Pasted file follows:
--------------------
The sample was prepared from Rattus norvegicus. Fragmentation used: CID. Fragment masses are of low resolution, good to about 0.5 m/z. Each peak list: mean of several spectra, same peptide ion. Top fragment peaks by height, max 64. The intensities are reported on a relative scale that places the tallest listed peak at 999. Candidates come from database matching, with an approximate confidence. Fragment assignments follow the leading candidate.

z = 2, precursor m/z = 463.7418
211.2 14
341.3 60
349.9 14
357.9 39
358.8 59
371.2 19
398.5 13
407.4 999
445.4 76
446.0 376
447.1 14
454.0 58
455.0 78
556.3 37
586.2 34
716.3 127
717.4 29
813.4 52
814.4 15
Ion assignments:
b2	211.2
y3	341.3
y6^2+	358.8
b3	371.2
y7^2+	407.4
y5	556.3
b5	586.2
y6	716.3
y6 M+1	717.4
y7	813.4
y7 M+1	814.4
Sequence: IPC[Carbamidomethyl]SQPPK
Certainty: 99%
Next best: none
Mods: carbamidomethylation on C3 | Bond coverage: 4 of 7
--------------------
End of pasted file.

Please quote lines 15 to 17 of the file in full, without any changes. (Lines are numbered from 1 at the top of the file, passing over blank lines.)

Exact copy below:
455.0 78
556.3 37
586.2 34